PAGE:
The High Kings resurrect Irish tradition

By Ginger Simons

Rich, foot-stomping Irish folk music rocked downtown DeKalb 8 p.m. Friday at the Egyptian Theatre, 135 N. Second St. The High Kings gave a powerful and impassioned performance that had the crowd singing along from start to finish.

Before the show began, Alex Nerad, Executive Director of the Egyptian Theatre, came out to address the audience. Upon asking who had seen the High Kings play live before, most of the hands in the crowd shot up in excitement.

“This is our fifteenth time seeing them,” Chicago resident Maura Hoyt said. “We’d been listening to Irish music growing up, and they came up on someone’s Spotify or something, and we saw them at an Irish Fest, and we liked them a lot. [We’ve] been following them ever since.”

The show began with a rousing rendition of “Rocky Road to Dublin.” The musicianship and vocal talent of the group were immediately apparent as tight harmonies and intricate instrumentals filled the theatre space.

The crowd needed no cue to clap along to the beat, and the instinct carried through the duration of the show.

Each performer was proficient in multiple instruments, sometimes playing more than one at once. Brian Dunphy played the Irish hand drum while keeping the beat with a bass drum, and all four members sang in perfect harmony.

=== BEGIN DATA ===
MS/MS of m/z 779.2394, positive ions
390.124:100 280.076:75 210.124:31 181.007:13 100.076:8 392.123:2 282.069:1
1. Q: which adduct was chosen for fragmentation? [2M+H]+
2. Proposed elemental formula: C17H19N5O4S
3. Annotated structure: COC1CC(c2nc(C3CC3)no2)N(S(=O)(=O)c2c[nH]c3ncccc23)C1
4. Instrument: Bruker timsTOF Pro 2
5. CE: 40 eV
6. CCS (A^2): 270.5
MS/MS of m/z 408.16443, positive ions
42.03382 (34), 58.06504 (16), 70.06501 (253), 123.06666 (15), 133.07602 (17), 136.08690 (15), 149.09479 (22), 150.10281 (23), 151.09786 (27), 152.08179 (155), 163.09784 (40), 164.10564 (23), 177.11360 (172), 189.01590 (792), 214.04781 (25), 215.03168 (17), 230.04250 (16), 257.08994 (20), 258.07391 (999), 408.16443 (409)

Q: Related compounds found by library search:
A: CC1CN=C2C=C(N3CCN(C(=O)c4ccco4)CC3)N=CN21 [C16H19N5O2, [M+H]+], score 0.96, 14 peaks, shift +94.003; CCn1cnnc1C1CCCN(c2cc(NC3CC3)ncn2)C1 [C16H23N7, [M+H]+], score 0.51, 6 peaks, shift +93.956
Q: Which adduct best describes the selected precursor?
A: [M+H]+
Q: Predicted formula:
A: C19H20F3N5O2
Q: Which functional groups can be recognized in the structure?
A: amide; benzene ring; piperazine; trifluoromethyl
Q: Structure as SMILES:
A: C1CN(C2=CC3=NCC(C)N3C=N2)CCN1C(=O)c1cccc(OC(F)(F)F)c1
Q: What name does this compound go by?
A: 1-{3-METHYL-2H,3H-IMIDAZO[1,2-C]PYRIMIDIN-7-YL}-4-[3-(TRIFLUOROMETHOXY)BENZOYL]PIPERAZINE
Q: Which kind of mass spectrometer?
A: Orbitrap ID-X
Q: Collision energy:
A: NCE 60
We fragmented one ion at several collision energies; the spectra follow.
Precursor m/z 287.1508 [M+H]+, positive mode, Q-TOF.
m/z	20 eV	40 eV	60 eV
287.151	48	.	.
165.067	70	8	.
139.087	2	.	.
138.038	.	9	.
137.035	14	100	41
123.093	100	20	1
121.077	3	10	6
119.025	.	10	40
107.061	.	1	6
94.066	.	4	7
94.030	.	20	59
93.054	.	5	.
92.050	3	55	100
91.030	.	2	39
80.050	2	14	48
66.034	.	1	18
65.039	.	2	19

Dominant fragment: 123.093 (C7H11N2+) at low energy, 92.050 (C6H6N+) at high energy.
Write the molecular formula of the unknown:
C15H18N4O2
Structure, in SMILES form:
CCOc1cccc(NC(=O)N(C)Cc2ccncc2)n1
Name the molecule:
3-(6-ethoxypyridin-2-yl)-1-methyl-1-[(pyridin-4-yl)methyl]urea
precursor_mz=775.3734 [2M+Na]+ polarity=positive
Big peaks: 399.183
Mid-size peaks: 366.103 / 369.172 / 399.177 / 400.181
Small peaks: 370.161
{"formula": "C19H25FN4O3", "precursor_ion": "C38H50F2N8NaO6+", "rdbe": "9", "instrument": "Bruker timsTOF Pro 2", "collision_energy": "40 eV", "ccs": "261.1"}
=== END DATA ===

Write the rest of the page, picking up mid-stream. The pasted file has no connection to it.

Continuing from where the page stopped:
“I’m related to the Clancy Brothers,” patron Chris Gillespie said during intermission. “Finbar is the son of Bobby Clancy, who was one of the members of the Clancy Brothers. We Finbar play in the Chicago area with the Clancy Brothers about 15, 20 years ago.”

Gillespie and his wife Debra said they had seen the Clancy Brothers upward of 25 times, and the High Kings kept with the traditional Irish spirit.

In a powerful rendition of “The Auld Triangle,” the strength of the men’s vocals stood alone without instrumentation. Never missing a mark, four voices came together as one, casting deep, stirring notes into the theatre.

The loud, chanting rock sound of the music often transformed the traditional Irish folk songs into something closer to stadium rock. The energy in the room was electric as lights flashed and patrons sang along.

“I think it’s really good,” Egyptian volunteer Sharon Weedwood said. “I think if you’re into folk music, it’s definitely the right type of show. They’re very talented musicians and performers. It seems like the crowd itself is very responsive.”

The band’s pride for Ireland shined through in many moments in the show, and stories about Irish tradition resonated with the audience. Several songs recanted Irish history and lore, and the music blended together old with the new.

Early in the show, Dunphy told the audience the band’s mission is to resurrect old traditional Irish songs and bring them to a new generation of listeners. By the end of the show, the response from the crowd made it clear they had succeeded.